ONCOLOGY Nurse Edition Vol 22 No 4 | Oncology Nurse Edition

The Grant et al Article Reviewed

April 25, 2008

The care of cancer survivors is gaining new, much needed attention as the number of survivors in this country tops 11 million and there is recognition of the unique unmet needs of this group as a whole. In their article, Marcia Grant and Denise Economou trace the emergence of the cancer survivorship movement through private and federal agency reports and advocacy and service-based programs.

Peripheral Neuropathy and Cancer

April 02, 2008

People living with cancer may experience nerve pain often described as tingling, burning, or numbness. Problems with coordination also may be present. These symptoms may be associated with a peripheral neuropathy. In this condition, nerves outside the brain and spinal cord have been damaged, often by the cancer treatments themselves.

mTOR* Inhibitors *mammalian target of rapamycin

April 02, 2008

Drug is a kinase inhibitor that blocks the action of mTOR (mammalian target of rapamycin). mTOR plays an important role in regulating key cellular functions, such as cell proliferation, survival, movement, and angiogenesis. It is part of the P13K (phosphoinositide 3-kinase)/Akt (protein kinase) signaling pathway which is often mutated in cancer. When mTOR is blocked, this leads to cell cycle arrest in the G1 phase of the cell cycle.

Cancer: Thinking Beyond the Disease

April 01, 2008

Increasing attention is now being focused on cancer care as a continuum with expectations for the development and evaluation of a seamless set of medical, psychosocial, and spiritual services that flow from diagnosis through survivorship and end of life care.

Hearing Loss in Pediatric Cancer Survivors Treated With Cisplatin

April 01, 2008

Cisplatin is effective in treating several types of childhood cancers (eg, CNS tumors, osteosarcoma, hepatoblastoma, neuroblastoma, germ cell tumors). It is the most ototoxic drug used clinically, and hearing loss is a well-recognized toxicity of cisplatin therapy.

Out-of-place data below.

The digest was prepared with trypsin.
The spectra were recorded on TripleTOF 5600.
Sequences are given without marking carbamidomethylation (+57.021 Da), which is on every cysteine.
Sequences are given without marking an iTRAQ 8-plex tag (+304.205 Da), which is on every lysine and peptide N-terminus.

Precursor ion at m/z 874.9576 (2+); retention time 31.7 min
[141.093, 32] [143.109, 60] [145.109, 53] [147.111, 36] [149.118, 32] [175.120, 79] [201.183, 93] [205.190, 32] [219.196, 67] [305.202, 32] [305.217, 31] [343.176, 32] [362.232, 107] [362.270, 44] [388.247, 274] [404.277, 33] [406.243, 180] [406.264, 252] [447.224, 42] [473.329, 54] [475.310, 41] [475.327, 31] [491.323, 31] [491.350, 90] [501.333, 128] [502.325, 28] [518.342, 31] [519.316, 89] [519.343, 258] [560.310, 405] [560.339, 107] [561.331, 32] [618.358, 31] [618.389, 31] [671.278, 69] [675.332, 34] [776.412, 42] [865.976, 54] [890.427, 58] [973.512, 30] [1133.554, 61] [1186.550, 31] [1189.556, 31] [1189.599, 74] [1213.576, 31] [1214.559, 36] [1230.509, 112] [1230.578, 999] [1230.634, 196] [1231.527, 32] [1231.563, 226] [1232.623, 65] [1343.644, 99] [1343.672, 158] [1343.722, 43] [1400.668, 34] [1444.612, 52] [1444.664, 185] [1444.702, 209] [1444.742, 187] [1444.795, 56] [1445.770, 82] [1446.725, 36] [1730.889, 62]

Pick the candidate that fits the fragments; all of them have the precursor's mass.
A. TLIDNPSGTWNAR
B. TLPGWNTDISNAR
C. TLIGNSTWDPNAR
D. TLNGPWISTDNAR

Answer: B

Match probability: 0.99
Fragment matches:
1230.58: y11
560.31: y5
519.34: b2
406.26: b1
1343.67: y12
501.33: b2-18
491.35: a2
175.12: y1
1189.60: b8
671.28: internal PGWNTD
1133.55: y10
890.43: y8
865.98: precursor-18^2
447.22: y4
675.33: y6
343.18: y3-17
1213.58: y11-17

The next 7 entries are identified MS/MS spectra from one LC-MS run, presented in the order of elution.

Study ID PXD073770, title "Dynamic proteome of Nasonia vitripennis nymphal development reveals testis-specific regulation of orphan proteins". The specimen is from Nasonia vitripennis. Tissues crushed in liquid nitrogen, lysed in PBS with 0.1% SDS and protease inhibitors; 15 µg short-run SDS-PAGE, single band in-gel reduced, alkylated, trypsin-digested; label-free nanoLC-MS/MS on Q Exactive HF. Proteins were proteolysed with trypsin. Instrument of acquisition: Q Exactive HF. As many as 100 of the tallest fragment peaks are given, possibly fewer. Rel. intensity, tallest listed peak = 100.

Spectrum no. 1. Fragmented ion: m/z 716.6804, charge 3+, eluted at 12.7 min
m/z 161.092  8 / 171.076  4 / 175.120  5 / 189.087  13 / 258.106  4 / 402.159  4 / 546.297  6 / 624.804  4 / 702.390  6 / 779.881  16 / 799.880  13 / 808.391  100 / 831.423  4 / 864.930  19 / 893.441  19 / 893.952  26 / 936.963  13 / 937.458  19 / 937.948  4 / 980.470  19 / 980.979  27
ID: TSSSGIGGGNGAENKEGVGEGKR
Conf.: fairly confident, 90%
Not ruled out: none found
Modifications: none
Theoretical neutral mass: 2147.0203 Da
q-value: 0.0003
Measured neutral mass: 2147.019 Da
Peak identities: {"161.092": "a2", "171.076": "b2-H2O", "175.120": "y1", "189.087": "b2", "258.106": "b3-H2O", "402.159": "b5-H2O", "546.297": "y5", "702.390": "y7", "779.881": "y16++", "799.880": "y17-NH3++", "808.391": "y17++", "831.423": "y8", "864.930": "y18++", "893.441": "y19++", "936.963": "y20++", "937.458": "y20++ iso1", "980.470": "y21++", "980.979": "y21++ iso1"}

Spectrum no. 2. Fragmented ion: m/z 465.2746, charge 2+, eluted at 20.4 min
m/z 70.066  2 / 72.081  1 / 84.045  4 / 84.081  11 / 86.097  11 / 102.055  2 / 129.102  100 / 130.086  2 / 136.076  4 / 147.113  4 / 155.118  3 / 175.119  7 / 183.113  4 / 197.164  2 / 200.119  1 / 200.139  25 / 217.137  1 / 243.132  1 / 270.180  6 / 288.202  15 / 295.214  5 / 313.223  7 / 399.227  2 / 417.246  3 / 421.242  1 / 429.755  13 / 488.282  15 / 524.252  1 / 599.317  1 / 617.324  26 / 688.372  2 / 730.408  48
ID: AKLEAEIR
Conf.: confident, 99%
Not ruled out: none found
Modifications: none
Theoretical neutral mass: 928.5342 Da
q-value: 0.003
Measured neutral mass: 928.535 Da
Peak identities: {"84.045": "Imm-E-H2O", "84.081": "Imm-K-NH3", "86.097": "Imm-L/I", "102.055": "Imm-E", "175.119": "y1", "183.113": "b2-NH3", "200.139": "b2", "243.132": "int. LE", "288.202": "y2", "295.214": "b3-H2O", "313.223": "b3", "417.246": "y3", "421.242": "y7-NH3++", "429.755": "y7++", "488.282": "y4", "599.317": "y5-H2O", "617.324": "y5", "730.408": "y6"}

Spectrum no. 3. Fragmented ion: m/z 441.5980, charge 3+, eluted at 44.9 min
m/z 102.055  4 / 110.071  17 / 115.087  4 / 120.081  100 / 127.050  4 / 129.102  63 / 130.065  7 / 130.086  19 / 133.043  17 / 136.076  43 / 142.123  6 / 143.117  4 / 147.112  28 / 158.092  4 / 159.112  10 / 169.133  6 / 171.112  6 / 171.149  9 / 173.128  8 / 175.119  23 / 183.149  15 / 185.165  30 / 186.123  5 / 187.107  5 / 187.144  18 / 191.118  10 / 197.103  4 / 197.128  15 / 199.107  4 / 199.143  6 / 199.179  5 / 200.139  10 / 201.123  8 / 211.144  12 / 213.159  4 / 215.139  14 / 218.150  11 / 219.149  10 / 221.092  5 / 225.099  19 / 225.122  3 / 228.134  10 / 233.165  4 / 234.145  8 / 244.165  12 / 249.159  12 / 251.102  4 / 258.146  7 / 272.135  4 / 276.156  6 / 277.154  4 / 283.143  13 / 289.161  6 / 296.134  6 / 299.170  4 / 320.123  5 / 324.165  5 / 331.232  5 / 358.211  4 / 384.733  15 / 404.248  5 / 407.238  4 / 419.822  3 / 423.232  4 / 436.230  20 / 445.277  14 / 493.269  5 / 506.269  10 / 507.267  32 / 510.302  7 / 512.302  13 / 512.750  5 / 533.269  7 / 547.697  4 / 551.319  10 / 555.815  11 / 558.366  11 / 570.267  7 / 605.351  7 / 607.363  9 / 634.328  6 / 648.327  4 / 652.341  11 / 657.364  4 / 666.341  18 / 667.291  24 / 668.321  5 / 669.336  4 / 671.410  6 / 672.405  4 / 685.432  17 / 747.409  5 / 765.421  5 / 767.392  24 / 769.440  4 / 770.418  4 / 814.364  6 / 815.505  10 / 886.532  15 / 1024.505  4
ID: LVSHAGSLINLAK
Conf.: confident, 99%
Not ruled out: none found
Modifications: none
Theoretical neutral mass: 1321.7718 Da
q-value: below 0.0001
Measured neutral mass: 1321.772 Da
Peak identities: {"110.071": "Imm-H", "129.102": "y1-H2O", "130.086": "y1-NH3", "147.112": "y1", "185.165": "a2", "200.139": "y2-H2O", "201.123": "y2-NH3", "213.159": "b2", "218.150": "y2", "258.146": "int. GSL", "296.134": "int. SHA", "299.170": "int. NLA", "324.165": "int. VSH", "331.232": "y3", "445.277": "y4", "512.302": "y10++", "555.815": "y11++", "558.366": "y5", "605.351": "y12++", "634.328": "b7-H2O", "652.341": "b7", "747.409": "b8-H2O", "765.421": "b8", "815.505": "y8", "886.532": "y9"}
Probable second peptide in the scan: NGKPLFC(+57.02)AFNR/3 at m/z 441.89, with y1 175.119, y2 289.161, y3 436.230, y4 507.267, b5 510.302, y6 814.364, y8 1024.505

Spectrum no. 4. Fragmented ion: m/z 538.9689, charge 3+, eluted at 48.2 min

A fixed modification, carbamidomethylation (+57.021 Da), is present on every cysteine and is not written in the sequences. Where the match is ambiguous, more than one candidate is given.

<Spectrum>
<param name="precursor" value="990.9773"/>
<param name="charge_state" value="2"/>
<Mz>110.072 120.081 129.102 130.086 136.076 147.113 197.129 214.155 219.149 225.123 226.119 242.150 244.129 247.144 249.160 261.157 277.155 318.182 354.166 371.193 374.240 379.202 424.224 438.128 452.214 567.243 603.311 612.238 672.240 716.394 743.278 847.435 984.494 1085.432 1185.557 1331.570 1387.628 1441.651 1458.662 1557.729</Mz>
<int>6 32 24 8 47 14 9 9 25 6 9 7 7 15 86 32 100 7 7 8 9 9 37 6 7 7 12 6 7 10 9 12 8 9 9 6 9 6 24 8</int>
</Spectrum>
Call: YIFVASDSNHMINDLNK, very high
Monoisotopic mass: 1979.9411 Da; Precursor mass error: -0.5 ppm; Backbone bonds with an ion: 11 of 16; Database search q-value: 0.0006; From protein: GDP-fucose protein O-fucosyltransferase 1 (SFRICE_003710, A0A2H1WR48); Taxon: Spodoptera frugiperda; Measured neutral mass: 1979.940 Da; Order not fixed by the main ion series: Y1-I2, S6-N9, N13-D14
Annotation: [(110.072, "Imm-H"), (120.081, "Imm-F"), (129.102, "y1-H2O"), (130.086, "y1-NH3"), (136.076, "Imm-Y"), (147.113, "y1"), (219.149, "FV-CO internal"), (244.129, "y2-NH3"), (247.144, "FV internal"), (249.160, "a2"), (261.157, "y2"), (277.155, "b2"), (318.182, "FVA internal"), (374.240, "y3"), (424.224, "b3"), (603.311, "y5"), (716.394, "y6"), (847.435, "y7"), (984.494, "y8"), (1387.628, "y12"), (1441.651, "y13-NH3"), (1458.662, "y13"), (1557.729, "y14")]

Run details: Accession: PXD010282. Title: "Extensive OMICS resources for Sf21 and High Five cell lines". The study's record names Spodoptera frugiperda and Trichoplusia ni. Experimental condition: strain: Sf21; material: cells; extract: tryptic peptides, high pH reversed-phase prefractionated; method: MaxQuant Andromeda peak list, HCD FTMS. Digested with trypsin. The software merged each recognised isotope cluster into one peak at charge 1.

The Gabriel Article Reviewed

April 01, 2008

Palliative care is an integral part of comprehensive cancer care. Every oncology nurse, regardless of specialty, integrates elements of palliative care into daily practice-whether meeting a newly diagnosed patient for the first time or helping a patient and family through the final phase of life.

Providing Palliative Care for the Newly Diagnosed Cancer Patient: Concepts and Resources

April 01, 2008

The three words “You’ve got cancer” can change someone’s life. After being diagnosed with cancer, questions arise: Can it be cured? Why me? Am I going to die? Luckily, as advances have been made in the treatment of cancer, the diagnosis of cancer is not necessarily a terminal one. In fact, many cancers, such as breast or colon cancer, when detected early enough, are curable, and treatment advances have resulted in long-term survivorship across many cancers.

Menopausal Symptoms Following Tamoxifen Treatment for Breast Cancer

April 01, 2008

The patient, DB, is a 47-year-old woman who has been married 24 years. Her daughter is away at college and her son is a high school senior. Last summer, DB was diagnosed with invasive ductal carcinoma of the breast. She had one positive lymph node with an estrogen receptor/progesterone receptor strongly positive tumor.

The Evolving Paradigm of Adult Cancer Survivor Care

April 01, 2008

Current US statistics on cancer reveal that more than 11 million cancer survivors live among us today, and that number is expected to double by 2050.[1,2] One important contributing trend has been a fall in cancer deaths driven by earlier detection and improved treatment. Deaths resulting from cancer declined from 206.7 per 100,000 population in 1980 to 185.7 per 100,000 in 2004. Meanwhile, the adjusted 5-year survival rate for cancers overall increased from 50% to 66% between 1975–1977 and 1996–2003,[3] and these statistics speak only to relatively short-term survival. About 1 in every 7 survivors today received their diagnosis more than 20 years ago.[4]

Sexuality and Body Image Concerns After Treatment for Breast Cancer

April 01, 2008

The patient, KC, is a 41-year-old Caucasian female. She has been married to SC for 16 years and has three children, aged 14, 11, and 9 years old. She has always been a homemaker with plenty of energy and says that she has been “the rock” during any crisis. KC was diagnosed with T2N1M0 poorly differentiated invasive ductal carcinoma of the breast with lobular features in 2007. She decided to have a mastectomy without immediate reconstruction because she did not know if reconstruction was what she wanted. She has also undergone four courses of chemotherapy (doxorubicin [Adriamycin] and paclitaxel [Taxol]) followed by radiation therapy.